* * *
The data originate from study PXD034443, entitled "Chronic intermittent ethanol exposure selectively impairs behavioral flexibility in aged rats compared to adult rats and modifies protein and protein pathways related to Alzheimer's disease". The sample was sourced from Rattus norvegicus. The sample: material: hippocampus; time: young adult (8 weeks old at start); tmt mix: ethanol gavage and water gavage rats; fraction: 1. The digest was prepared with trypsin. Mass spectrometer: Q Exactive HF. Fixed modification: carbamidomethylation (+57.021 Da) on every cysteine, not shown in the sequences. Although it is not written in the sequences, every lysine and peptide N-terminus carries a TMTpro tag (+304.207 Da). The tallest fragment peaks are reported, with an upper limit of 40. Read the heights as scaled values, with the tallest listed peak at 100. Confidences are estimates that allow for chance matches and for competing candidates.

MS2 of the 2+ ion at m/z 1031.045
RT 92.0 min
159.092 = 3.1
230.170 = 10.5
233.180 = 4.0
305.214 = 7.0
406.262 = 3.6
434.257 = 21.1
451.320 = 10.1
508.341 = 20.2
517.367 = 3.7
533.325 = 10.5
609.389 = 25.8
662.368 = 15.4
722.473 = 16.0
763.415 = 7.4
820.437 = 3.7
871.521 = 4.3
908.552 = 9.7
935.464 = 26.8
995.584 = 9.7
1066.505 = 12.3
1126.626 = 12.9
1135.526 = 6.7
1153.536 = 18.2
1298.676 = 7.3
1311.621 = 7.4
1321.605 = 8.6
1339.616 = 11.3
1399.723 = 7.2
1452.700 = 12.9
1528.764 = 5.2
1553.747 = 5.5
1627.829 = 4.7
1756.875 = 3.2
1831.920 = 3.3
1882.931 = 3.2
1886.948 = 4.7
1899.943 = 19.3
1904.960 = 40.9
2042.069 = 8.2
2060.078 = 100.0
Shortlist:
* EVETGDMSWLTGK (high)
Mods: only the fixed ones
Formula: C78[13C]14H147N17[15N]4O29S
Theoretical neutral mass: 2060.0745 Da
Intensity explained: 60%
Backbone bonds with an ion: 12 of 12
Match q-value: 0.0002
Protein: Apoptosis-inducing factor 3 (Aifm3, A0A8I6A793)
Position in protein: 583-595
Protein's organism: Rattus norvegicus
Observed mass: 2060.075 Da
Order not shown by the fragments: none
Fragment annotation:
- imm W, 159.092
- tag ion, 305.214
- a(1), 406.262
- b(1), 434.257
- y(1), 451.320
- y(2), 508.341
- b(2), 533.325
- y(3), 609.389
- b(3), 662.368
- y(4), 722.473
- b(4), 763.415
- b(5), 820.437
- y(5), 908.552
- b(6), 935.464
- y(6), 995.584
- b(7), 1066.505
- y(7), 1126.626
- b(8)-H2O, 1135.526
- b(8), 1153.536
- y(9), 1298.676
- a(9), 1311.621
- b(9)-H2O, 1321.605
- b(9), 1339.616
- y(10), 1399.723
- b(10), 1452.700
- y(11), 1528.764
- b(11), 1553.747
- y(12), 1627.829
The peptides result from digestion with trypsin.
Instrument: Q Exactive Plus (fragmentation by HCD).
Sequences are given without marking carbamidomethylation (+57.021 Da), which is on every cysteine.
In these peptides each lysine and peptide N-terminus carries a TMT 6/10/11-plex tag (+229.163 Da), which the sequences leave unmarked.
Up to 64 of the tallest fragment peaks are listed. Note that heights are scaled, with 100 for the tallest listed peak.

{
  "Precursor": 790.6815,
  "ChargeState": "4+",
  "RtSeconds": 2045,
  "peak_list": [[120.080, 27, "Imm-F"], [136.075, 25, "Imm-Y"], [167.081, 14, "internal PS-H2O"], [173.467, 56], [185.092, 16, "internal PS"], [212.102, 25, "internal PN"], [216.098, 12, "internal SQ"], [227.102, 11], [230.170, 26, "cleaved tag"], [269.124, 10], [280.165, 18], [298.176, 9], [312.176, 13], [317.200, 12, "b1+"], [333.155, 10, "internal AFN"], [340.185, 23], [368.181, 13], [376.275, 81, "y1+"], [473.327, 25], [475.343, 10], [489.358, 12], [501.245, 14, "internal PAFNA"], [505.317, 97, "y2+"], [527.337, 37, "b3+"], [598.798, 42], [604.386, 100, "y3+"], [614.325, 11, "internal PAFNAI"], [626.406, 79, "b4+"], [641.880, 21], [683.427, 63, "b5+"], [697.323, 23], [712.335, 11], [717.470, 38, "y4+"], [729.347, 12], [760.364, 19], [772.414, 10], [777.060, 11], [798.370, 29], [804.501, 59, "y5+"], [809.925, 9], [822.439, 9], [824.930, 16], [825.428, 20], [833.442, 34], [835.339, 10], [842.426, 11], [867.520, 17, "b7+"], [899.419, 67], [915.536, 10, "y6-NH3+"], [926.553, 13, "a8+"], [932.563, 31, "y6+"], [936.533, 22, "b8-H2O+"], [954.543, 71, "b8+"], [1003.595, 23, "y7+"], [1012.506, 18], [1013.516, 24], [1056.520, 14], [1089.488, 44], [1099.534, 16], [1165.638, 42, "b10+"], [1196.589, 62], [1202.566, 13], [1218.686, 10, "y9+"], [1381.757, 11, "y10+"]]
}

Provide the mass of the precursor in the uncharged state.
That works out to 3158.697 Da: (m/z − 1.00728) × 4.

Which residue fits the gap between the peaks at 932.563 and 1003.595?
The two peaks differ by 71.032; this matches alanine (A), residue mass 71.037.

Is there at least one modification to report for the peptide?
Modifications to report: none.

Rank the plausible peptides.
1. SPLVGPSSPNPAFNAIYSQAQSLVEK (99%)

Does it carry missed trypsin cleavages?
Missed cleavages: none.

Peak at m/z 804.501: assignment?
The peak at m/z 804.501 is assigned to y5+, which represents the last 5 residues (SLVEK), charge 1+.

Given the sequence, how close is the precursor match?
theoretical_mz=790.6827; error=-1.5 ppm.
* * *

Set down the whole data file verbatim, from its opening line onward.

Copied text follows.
The data originate from study PXD034443, entitled "Chronic intermittent ethanol exposure selectively impairs behavioral flexibility in aged rats compared to adult rats and modifies protein and protein pathways related to Alzheimer's disease". The sample was sourced from Rattus norvegicus. The sample: material: hippocampus; time: young adult (8 weeks old at start); tmt mix: ethanol gavage and water gavage rats; fraction: 1. The digest was prepared with trypsin. Mass spectrometer: Q Exactive HF. Fixed modification: carbamidomethylation (+57.021 Da) on every cysteine, not shown in the sequences. Although it is not written in the sequences, every lysine and peptide N-terminus carries a TMTpro tag (+304.207 Da). The tallest fragment peaks are reported, with an upper limit of 40. Read the heights as scaled values, with the tallest listed peak at 100. Confidences are estimates that allow for chance matches and for competing candidates.

MS2 of the 2+ ion at m/z 1031.045
RT 92.0 min
159.092 = 3.1
230.170 = 10.5
233.180 = 4.0
305.214 = 7.0
406.262 = 3.6
434.257 = 21.1
451.320 = 10.1
508.341 = 20.2
517.367 = 3.7
533.325 = 10.5
609.389 = 25.8
662.368 = 15.4
722.473 = 16.0
763.415 = 7.4
820.437 = 3.7
871.521 = 4.3
908.552 = 9.7
935.464 = 26.8
995.584 = 9.7
1066.505 = 12.3
1126.626 = 12.9
1135.526 = 6.7
1153.536 = 18.2
1298.676 = 7.3
1311.621 = 7.4
1321.605 = 8.6
1339.616 = 11.3
1399.723 = 7.2
1452.700 = 12.9
1528.764 = 5.2
1553.747 = 5.5
1627.829 = 4.7
1756.875 = 3.2
1831.920 = 3.3
1882.931 = 3.2
1886.948 = 4.7
1899.943 = 19.3
1904.960 = 40.9
2042.069 = 8.2
2060.078 = 100.0
Shortlist:
* EVETGDMSWLTGK (high)
Mods: only the fixed ones
Formula: C78[13C]14H147N17[15N]4O29S
Theoretical neutral mass: 2060.0745 Da
Intensity explained: 60%
Backbone bonds with an ion: 12 of 12
Match q-value: 0.0002
Protein: Apoptosis-inducing factor 3 (Aifm3, A0A8I6A793)
Position in protein: 583-595
Protein's organism: Rattus norvegicus
Observed mass: 2060.075 Da
Order not shown by the fragments: none
Fragment annotation:
- imm W, 159.092
- tag ion, 305.214
- a(1), 406.262
- b(1), 434.257
- y(1), 451.320
- y(2), 508.341
- b(2), 533.325
- y(3), 609.389
- b(3), 662.368
- y(4), 722.473
- b(4), 763.415
- b(5), 820.437
- y(5), 908.552
- b(6), 935.464
- y(6), 995.584
- b(7), 1066.505
- y(7), 1126.626
- b(8)-H2O, 1135.526
- b(8), 1153.536
- y(9), 1298.676
- a(9), 1311.621
- b(9)-H2O, 1321.605
- b(9), 1339.616
- y(10), 1399.723
- b(10), 1452.700
- y(11), 1528.764
- b(11), 1553.747
- y(12), 1627.829
The peptides result from digestion with trypsin.
Instrument: Q Exactive Plus (fragmentation by HCD).
Sequences are given without marking carbamidomethylation (+57.021 Da), which is on every cysteine.
In these peptides each lysine and peptide N-terminus carries a TMT 6/10/11-plex tag (+229.163 Da), which the sequences leave unmarked.
Up to 64 of the tallest fragment peaks are listed. Note that heights are scaled, with 100 for the tallest listed peak.

{
  "Precursor": 790.6815,
  "ChargeState": "4+",
  "RtSeconds": 2045,
  "peak_list": [[120.080, 27, "Imm-F"], [136.075, 25, "Imm-Y"], [167.081, 14, "internal PS-H2O"], [173.467, 56], [185.092, 16, "internal PS"], [212.102, 25, "internal PN"], [216.098, 12, "internal SQ"], [227.102, 11], [230.170, 26, "cleaved tag"], [269.124, 10], [280.165, 18], [298.176, 9], [312.176, 13], [317.200, 12, "b1+"], [333.155, 10, "internal AFN"], [340.185, 23], [368.181, 13], [376.275, 81, "y1+"], [473.327, 25], [475.343, 10], [489.358, 12], [501.245, 14, "internal PAFNA"], [505.317, 97, "y2+"], [527.337, 37, "b3+"], [598.798, 42], [604.386, 100, "y3+"], [614.325, 11, "internal PAFNAI"], [626.406, 79, "b4+"], [641.880, 21], [683.427, 63, "b5+"], [697.323, 23], [712.335, 11], [717.470, 38, "y4+"], [729.347, 12], [760.364, 19], [772.414, 10], [777.060, 11], [798.370, 29], [804.501, 59, "y5+"], [809.925, 9], [822.439, 9], [824.930, 16], [825.428, 20], [833.442, 34], [835.339, 10], [842.426, 11], [867.520, 17, "b7+"], [899.419, 67], [915.536, 10, "y6-NH3+"], [926.553, 13, "a8+"], [932.563, 31, "y6+"], [936.533, 22, "b8-H2O+"], [954.543, 71, "b8+"], [1003.595, 23, "y7+"], [1012.506, 18], [1013.516, 24], [1056.520, 14], [1089.488, 44], [1099.534, 16], [1165.638, 42, "b10+"], [1196.589, 62], [1202.566, 13], [1218.686, 10, "y9+"], [1381.757, 11, "y10+"]]
}

Provide the mass of the precursor in the uncharged state.
That works out to 3158.697 Da: (m/z − 1.00728) × 4.

Which residue fits the gap between the peaks at 932.563 and 1003.595?
The two peaks differ by 71.032; this matches alanine (A), residue mass 71.037.

Is there at least one modification to report for the peptide?
Modifications to report: none.

Rank the plausible peptides.
1. SPLVGPSSPNPAFNAIYSQAQSLVEK (99%)

Does it carry missed trypsin cleavages?
Missed cleavages: none.

Peak at m/z 804.501: assignment?
The peak at m/z 804.501 is assigned to y5+, which represents the last 5 residues (SLVEK), charge 1+.

Given the sequence, how close is the precursor match?
theoretical_mz=790.6827; error=-1.5 ppm.